“The world is chaotic. All artists know this, but they try to make sense of it. Sophia has made sense of it for him. She has stitched it together like the most beautiful cloak. Her love has sewn it together and they can wrap it around themselves and be safe from the world. Nobody can reach them.”
Written by Deborah Moggach and originally published in 1999, Tulip Fever is a tale of art, beauty, lust, greed, deception and retribution. Set in 1630s Amsterdam ablaze with tulip fever, the story follows a wealthy merchant, Cornelis Sandvoort, and his young and beautiful wife, Sophia, the woman he hopes will bring him the joy that not even his considerable fortune can buy, an heir. But so far, Sophia has failed to produce one. In a bid for immortality, he commissions a portrait of them both by the talented young painter Jan van Loos. But as Van Loos begins to capture Sophia’s likeness on canvas, a slow passion begins to burn between the beautiful young wife and the talented artist.
This following post is a review of only the book. You can read my review of the film adaptation in comparison to the book here.
A story of ambition, desire, deception, heartbreak and tragedy, Tulip Fever is a thriller set in a shadowy 17-century Denmark that’s set against the backdrop of an exhilarating historical period known as Tulipmania.
It’s a very atmospheric novel full of descriptive imagery. However, what Moggach fails to do is detail the phenomena of Tulipmania in a substantial way. Amsterdam in the 1630s was considered one of the richest cities in the world, with Tulipmania filling citizen’s pockets with large amounts of money. They were becoming more civilized, filling their lives with music and their homes with art, as painters became sought after to paint the portraits of the wealthy. It’s an incredible interest period of history, but whilst the book uses the period as a backdrop to the story successfully, it fails to capture the exciting and lively time of this speculative bubble.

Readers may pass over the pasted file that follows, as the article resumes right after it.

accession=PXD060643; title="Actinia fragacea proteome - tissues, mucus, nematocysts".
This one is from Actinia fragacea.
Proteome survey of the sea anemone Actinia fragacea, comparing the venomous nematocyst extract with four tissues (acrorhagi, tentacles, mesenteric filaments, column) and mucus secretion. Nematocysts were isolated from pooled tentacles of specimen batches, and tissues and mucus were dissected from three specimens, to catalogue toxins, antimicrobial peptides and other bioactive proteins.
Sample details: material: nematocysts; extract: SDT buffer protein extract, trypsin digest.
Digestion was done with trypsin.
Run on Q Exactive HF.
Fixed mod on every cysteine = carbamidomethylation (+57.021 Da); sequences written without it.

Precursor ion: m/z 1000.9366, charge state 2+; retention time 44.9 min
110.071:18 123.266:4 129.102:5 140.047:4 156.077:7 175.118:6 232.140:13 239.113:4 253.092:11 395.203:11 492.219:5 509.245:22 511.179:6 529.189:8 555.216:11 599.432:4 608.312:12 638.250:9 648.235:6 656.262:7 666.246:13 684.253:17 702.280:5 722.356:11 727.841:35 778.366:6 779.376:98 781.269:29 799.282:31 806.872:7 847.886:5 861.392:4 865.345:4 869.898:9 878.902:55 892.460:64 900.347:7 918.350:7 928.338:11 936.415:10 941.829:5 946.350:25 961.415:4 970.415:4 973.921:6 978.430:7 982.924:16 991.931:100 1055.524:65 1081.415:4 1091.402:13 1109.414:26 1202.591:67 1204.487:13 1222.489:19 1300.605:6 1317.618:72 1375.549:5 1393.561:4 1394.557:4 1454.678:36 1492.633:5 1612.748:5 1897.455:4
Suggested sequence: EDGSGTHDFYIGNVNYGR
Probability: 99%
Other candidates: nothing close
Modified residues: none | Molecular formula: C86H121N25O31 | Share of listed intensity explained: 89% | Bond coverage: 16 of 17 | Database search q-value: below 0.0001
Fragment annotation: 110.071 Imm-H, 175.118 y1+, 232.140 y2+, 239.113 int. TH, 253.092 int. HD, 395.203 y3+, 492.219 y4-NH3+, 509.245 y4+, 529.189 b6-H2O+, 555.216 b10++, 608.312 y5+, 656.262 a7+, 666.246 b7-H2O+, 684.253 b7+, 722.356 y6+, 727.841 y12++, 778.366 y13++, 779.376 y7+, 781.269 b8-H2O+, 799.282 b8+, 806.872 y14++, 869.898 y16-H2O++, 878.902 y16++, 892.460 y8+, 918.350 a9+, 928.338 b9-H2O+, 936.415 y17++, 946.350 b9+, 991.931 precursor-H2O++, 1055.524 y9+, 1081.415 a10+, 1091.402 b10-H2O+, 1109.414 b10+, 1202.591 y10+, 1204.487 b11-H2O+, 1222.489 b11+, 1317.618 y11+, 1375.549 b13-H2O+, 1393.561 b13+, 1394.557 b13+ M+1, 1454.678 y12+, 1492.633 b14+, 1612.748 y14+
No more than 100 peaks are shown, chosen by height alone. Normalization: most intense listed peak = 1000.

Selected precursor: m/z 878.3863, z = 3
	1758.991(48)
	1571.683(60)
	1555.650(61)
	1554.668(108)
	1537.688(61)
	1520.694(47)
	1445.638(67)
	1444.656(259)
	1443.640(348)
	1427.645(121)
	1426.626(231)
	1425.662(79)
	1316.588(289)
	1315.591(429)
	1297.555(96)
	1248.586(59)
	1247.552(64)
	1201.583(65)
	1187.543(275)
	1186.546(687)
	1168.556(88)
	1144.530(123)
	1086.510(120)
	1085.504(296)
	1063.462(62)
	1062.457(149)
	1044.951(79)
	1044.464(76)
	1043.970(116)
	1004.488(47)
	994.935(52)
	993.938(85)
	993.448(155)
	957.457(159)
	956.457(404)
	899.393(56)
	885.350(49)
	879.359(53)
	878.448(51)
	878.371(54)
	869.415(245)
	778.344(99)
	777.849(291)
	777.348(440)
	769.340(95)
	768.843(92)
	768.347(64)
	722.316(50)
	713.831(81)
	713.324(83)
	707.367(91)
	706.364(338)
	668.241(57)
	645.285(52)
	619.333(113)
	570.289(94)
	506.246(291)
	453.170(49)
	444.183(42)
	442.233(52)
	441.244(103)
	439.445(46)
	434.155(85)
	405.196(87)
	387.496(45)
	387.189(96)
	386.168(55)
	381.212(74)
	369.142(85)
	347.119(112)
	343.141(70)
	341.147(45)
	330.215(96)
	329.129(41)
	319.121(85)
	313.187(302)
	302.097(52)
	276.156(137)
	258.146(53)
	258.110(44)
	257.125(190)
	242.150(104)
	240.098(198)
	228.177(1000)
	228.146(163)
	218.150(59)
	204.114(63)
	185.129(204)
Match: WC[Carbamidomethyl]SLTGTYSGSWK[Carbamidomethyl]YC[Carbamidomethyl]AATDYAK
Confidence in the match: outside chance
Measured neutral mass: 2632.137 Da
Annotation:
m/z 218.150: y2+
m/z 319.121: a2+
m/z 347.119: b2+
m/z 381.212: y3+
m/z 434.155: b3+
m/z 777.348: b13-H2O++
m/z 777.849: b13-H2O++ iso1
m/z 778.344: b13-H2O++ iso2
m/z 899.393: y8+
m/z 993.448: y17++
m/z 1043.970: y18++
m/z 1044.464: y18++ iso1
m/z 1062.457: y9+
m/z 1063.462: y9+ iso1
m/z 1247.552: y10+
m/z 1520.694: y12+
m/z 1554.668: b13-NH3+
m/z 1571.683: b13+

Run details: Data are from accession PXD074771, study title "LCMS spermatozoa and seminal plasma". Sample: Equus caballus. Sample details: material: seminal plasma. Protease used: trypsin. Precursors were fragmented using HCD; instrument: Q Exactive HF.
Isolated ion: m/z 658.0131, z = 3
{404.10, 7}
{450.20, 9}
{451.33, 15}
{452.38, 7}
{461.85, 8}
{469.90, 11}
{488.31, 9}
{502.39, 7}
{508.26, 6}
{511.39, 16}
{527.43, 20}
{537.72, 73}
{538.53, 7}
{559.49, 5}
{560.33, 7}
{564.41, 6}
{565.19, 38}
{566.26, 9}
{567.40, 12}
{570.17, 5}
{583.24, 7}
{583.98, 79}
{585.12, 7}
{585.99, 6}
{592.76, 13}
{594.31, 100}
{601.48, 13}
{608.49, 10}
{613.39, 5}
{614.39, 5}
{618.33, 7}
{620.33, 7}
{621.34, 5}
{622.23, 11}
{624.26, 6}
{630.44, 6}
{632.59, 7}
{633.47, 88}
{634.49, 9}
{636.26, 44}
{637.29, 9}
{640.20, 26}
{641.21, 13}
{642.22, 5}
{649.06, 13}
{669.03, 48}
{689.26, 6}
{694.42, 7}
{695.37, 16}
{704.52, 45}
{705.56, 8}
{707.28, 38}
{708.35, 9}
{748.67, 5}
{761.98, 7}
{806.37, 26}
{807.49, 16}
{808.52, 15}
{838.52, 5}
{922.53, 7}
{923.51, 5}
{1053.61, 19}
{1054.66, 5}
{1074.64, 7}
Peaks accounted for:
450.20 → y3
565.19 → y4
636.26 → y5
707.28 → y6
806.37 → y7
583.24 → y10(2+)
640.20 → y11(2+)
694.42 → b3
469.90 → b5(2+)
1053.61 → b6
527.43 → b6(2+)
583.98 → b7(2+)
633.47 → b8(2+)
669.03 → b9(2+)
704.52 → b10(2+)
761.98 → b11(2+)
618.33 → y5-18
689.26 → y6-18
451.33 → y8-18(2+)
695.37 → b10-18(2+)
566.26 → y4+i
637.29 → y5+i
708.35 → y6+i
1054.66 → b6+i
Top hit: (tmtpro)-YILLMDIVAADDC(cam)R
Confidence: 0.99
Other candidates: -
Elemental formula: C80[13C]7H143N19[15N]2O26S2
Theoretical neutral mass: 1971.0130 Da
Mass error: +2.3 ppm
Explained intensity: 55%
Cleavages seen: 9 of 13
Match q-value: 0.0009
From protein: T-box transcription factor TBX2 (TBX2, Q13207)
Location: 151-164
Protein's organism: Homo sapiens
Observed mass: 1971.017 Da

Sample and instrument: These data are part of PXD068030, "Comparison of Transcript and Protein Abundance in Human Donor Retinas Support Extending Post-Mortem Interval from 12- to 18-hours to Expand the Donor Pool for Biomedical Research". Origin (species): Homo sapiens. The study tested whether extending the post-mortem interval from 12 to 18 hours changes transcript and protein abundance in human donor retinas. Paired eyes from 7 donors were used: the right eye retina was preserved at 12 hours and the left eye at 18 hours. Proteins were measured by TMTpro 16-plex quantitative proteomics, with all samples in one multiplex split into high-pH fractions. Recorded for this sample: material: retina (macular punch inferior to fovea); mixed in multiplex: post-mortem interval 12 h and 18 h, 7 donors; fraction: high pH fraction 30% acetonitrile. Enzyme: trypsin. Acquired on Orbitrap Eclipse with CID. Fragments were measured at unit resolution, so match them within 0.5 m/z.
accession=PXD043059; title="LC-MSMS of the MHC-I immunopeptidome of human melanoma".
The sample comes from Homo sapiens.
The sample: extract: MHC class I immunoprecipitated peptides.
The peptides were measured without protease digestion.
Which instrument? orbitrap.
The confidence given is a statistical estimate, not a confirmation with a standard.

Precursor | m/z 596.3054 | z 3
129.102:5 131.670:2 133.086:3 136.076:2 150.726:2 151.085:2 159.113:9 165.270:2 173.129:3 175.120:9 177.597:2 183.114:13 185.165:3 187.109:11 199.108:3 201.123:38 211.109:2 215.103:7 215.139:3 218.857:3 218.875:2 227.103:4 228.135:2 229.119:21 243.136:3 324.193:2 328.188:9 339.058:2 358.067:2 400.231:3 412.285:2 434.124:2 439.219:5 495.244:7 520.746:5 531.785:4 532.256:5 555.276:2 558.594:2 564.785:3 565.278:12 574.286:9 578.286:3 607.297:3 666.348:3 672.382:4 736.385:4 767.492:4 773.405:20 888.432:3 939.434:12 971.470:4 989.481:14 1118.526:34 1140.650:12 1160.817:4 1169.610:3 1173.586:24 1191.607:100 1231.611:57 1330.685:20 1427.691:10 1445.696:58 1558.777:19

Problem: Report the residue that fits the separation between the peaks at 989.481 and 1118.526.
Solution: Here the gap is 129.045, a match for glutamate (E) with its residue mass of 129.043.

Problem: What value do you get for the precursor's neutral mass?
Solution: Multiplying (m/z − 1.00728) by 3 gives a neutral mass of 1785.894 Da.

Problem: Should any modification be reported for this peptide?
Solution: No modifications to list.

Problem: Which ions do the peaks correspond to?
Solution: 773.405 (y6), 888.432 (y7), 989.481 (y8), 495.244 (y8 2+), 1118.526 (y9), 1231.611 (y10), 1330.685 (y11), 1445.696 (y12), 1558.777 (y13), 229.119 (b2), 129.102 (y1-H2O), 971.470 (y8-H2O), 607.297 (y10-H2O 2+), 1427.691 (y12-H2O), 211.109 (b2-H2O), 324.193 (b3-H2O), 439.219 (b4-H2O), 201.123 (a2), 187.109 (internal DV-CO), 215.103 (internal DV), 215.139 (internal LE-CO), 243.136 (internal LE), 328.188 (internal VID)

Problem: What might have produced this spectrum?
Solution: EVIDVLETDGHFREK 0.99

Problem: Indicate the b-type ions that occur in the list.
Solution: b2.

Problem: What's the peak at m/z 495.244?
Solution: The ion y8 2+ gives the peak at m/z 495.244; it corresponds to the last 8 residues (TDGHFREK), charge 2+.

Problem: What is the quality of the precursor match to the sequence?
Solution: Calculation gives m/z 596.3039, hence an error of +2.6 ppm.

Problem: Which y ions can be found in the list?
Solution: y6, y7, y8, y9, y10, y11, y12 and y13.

Told in alternating chapters narrated by Sophia in first person, Maria in third, and Cornelis in third, the book uses short chapters to ensure that something is constantly going on with its various dramas revolving around its main characters.
With Moggach’s prose working like a piece of art itself, she focuses on every detail of the picture she is trying to paint, using poetic language to really set the scene of her story. She doesn’t manage to detail her characters quite so well, though. Because we don’t have time to get to know Sophia beforehand and her affair with Jan happens quite briskly, she comes across as merely a bored housewife. This is common for characters in this time period, but this doesn’t make her the most likeable narrator. Cornelis doesn’t have much personality, either. He seems like a good man, but it’s difficult to empathise with either character when they don’t feel so full of life.
The trouble is that the character’s motives aren’t strong enough. I like the concept of mistaken identity and deceit with the thriller twist in a 17th-century setting, but because of the story’s historical backdrop, it feels as though Moggach plays it quite safe, intentionally making the story plainer, her characters more boring, and avoiding the passion and lust that a story like this could have.
The tone doesn’t always work, with Moggach’s old-fashioned narrative sometimes ruining the moment. Her descriptions of sex and use of crude jokes, with words like “lover’s seed”, “joystick”, and comments of Sophia feeling “damp”, although they suit the setting well, feel cringey and come across as comical rather than erotic.
There’s a lot about this book I do like, but it’s the way that the more contemporary story of deceit merges with its historical setting that I get a little lost. The balance just isn’t there, as the book tries to be two very different things without successfully reaching the potential of either. The characters’ emotions and our connection to them feel stunted because of the old-fashioned setting and prose, whilst the backdrop of Tulipmania feels underused amongst all of the drama.